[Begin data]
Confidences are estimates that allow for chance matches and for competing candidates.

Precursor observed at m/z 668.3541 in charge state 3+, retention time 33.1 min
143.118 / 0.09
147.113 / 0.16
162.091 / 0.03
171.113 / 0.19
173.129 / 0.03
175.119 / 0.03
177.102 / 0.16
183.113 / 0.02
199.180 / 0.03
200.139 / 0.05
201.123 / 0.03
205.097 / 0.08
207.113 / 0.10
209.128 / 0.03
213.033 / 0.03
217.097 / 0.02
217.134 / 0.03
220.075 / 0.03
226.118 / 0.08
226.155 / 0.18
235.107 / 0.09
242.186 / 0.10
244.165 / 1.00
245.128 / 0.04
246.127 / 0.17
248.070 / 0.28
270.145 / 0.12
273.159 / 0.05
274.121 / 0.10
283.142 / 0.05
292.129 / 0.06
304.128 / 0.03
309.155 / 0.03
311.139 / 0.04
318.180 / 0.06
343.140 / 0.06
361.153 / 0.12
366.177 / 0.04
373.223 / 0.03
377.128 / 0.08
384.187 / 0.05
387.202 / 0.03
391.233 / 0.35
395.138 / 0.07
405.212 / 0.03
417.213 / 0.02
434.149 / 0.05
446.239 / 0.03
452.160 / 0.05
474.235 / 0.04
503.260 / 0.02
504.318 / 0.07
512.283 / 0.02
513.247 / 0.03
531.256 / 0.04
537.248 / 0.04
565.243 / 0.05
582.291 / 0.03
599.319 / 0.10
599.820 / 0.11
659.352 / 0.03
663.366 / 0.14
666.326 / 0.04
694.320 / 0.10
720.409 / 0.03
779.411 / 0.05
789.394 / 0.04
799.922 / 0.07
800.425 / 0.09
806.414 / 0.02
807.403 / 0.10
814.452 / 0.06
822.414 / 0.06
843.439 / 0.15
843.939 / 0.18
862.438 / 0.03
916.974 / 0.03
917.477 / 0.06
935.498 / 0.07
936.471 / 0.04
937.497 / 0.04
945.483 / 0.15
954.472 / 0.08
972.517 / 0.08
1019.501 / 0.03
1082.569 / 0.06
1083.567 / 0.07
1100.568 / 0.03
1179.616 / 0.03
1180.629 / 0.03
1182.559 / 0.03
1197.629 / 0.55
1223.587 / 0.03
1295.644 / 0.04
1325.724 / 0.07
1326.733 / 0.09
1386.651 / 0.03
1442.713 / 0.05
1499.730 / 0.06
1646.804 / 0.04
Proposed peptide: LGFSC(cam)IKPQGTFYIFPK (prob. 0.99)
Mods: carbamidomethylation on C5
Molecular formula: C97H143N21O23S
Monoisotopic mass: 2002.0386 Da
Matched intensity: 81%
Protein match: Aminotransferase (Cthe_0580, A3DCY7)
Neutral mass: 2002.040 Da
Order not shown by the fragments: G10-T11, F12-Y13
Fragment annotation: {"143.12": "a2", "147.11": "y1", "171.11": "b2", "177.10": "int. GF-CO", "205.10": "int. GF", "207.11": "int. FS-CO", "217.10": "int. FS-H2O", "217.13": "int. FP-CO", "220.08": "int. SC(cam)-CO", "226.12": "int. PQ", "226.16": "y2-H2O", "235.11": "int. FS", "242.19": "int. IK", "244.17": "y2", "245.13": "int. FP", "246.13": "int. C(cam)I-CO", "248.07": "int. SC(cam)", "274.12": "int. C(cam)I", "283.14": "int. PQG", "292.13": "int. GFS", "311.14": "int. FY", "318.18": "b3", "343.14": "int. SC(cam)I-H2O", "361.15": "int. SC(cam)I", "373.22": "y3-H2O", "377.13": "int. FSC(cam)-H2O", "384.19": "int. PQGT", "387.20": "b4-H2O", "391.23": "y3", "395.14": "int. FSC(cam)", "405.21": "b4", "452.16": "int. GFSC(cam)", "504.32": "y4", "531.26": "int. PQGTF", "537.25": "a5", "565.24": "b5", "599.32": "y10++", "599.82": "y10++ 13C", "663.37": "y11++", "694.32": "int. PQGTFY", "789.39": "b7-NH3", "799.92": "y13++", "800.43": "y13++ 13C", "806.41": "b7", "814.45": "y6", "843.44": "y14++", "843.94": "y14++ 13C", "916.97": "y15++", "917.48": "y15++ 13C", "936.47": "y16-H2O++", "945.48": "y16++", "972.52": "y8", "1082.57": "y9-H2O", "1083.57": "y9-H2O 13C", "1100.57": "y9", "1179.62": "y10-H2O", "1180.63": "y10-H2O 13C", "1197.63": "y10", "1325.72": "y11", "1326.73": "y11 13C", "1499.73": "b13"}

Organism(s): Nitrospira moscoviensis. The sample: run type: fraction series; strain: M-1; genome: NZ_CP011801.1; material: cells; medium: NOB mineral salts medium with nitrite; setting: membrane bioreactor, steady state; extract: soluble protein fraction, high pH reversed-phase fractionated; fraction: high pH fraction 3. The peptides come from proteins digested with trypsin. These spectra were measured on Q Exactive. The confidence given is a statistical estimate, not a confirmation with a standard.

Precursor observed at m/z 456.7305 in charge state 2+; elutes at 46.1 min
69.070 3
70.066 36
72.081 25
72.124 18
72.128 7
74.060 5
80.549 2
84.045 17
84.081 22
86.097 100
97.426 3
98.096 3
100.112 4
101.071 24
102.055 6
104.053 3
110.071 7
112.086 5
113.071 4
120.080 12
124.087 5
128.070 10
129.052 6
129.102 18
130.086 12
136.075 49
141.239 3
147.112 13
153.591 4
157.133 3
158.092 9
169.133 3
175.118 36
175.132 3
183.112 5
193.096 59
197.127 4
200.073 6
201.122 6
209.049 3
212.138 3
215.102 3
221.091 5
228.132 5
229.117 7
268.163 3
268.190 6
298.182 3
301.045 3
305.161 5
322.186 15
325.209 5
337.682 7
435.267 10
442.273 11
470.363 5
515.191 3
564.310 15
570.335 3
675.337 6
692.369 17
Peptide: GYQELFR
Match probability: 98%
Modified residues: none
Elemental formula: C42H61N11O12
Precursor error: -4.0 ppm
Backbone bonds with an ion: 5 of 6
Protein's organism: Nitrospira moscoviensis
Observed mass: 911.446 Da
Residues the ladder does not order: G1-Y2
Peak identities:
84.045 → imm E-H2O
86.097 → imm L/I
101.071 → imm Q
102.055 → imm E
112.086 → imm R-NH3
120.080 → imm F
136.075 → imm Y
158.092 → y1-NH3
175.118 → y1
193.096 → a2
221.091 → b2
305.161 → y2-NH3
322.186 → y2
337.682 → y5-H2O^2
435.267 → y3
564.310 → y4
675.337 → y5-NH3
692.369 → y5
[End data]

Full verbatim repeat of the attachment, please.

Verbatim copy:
Confidences are estimates that allow for chance matches and for competing candidates.

Precursor observed at m/z 668.3541 in charge state 3+, retention time 33.1 min
143.118 / 0.09
147.113 / 0.16
162.091 / 0.03
171.113 / 0.19
173.129 / 0.03
175.119 / 0.03
177.102 / 0.16
183.113 / 0.02
199.180 / 0.03
200.139 / 0.05
201.123 / 0.03
205.097 / 0.08
207.113 / 0.10
209.128 / 0.03
213.033 / 0.03
217.097 / 0.02
217.134 / 0.03
220.075 / 0.03
226.118 / 0.08
226.155 / 0.18
235.107 / 0.09
242.186 / 0.10
244.165 / 1.00
245.128 / 0.04
246.127 / 0.17
248.070 / 0.28
270.145 / 0.12
273.159 / 0.05
274.121 / 0.10
283.142 / 0.05
292.129 / 0.06
304.128 / 0.03
309.155 / 0.03
311.139 / 0.04
318.180 / 0.06
343.140 / 0.06
361.153 / 0.12
366.177 / 0.04
373.223 / 0.03
377.128 / 0.08
384.187 / 0.05
387.202 / 0.03
391.233 / 0.35
395.138 / 0.07
405.212 / 0.03
417.213 / 0.02
434.149 / 0.05
446.239 / 0.03
452.160 / 0.05
474.235 / 0.04
503.260 / 0.02
504.318 / 0.07
512.283 / 0.02
513.247 / 0.03
531.256 / 0.04
537.248 / 0.04
565.243 / 0.05
582.291 / 0.03
599.319 / 0.10
599.820 / 0.11
659.352 / 0.03
663.366 / 0.14
666.326 / 0.04
694.320 / 0.10
720.409 / 0.03
779.411 / 0.05
789.394 / 0.04
799.922 / 0.07
800.425 / 0.09
806.414 / 0.02
807.403 / 0.10
814.452 / 0.06
822.414 / 0.06
843.439 / 0.15
843.939 / 0.18
862.438 / 0.03
916.974 / 0.03
917.477 / 0.06
935.498 / 0.07
936.471 / 0.04
937.497 / 0.04
945.483 / 0.15
954.472 / 0.08
972.517 / 0.08
1019.501 / 0.03
1082.569 / 0.06
1083.567 / 0.07
1100.568 / 0.03
1179.616 / 0.03
1180.629 / 0.03
1182.559 / 0.03
1197.629 / 0.55
1223.587 / 0.03
1295.644 / 0.04
1325.724 / 0.07
1326.733 / 0.09
1386.651 / 0.03
1442.713 / 0.05
1499.730 / 0.06
1646.804 / 0.04
Proposed peptide: LGFSC(cam)IKPQGTFYIFPK (prob. 0.99)
Mods: carbamidomethylation on C5
Molecular formula: C97H143N21O23S
Monoisotopic mass: 2002.0386 Da
Matched intensity: 81%
Protein match: Aminotransferase (Cthe_0580, A3DCY7)
Neutral mass: 2002.040 Da
Order not shown by the fragments: G10-T11, F12-Y13
Fragment annotation: {"143.12": "a2", "147.11": "y1", "171.11": "b2", "177.10": "int. GF-CO", "205.10": "int. GF", "207.11": "int. FS-CO", "217.10": "int. FS-H2O", "217.13": "int. FP-CO", "220.08": "int. SC(cam)-CO", "226.12": "int. PQ", "226.16": "y2-H2O", "235.11": "int. FS", "242.19": "int. IK", "244.17": "y2", "245.13": "int. FP", "246.13": "int. C(cam)I-CO", "248.07": "int. SC(cam)", "274.12": "int. C(cam)I", "283.14": "int. PQG", "292.13": "int. GFS", "311.14": "int. FY", "318.18": "b3", "343.14": "int. SC(cam)I-H2O", "361.15": "int. SC(cam)I", "373.22": "y3-H2O", "377.13": "int. FSC(cam)-H2O", "384.19": "int. PQGT", "387.20": "b4-H2O", "391.23": "y3", "395.14": "int. FSC(cam)", "405.21": "b4", "452.16": "int. GFSC(cam)", "504.32": "y4", "531.26": "int. PQGTF", "537.25": "a5", "565.24": "b5", "599.32": "y10++", "599.82": "y10++ 13C", "663.37": "y11++", "694.32": "int. PQGTFY", "789.39": "b7-NH3", "799.92": "y13++", "800.43": "y13++ 13C", "806.41": "b7", "814.45": "y6", "843.44": "y14++", "843.94": "y14++ 13C", "916.97": "y15++", "917.48": "y15++ 13C", "936.47": "y16-H2O++", "945.48": "y16++", "972.52": "y8", "1082.57": "y9-H2O", "1083.57": "y9-H2O 13C", "1100.57": "y9", "1179.62": "y10-H2O", "1180.63": "y10-H2O 13C", "1197.63": "y10", "1325.72": "y11", "1326.73": "y11 13C", "1499.73": "b13"}

Organism(s): Nitrospira moscoviensis. The sample: run type: fraction series; strain: M-1; genome: NZ_CP011801.1; material: cells; medium: NOB mineral salts medium with nitrite; setting: membrane bioreactor, steady state; extract: soluble protein fraction, high pH reversed-phase fractionated; fraction: high pH fraction 3. The peptides come from proteins digested with trypsin. These spectra were measured on Q Exactive. The confidence given is a statistical estimate, not a confirmation with a standard.

Precursor observed at m/z 456.7305 in charge state 2+; elutes at 46.1 min
69.070 3
70.066 36
72.081 25
72.124 18
72.128 7
74.060 5
80.549 2
84.045 17
84.081 22
86.097 100
97.426 3
98.096 3
100.112 4
101.071 24
102.055 6
104.053 3
110.071 7
112.086 5
113.071 4
120.080 12
124.087 5
128.070 10
129.052 6
129.102 18
130.086 12
136.075 49
141.239 3
147.112 13
153.591 4
157.133 3
158.092 9
169.133 3
175.118 36
175.132 3
183.112 5
193.096 59
197.127 4
200.073 6
201.122 6
209.049 3
212.138 3
215.102 3
221.091 5
228.132 5
229.117 7
268.163 3
268.190 6
298.182 3
301.045 3
305.161 5
322.186 15
325.209 5
337.682 7
435.267 10
442.273 11
470.363 5
515.191 3
564.310 15
570.335 3
675.337 6
692.369 17
Peptide: GYQELFR
Match probability: 98%
Modified residues: none
Elemental formula: C42H61N11O12
Precursor error: -4.0 ppm
Backbone bonds with an ion: 5 of 6
Protein's organism: Nitrospira moscoviensis
Observed mass: 911.446 Da
Residues the ladder does not order: G1-Y2
Peak identities:
84.045 → imm E-H2O
86.097 → imm L/I
101.071 → imm Q
102.055 → imm E
112.086 → imm R-NH3
120.080 → imm F
136.075 → imm Y
158.092 → y1-NH3
175.118 → y1
193.096 → a2
221.091 → b2
305.161 → y2-NH3
322.186 → y2
337.682 → y5-H2O^2
435.267 → y3
564.310 → y4
675.337 → y5-NH3
692.369 → y5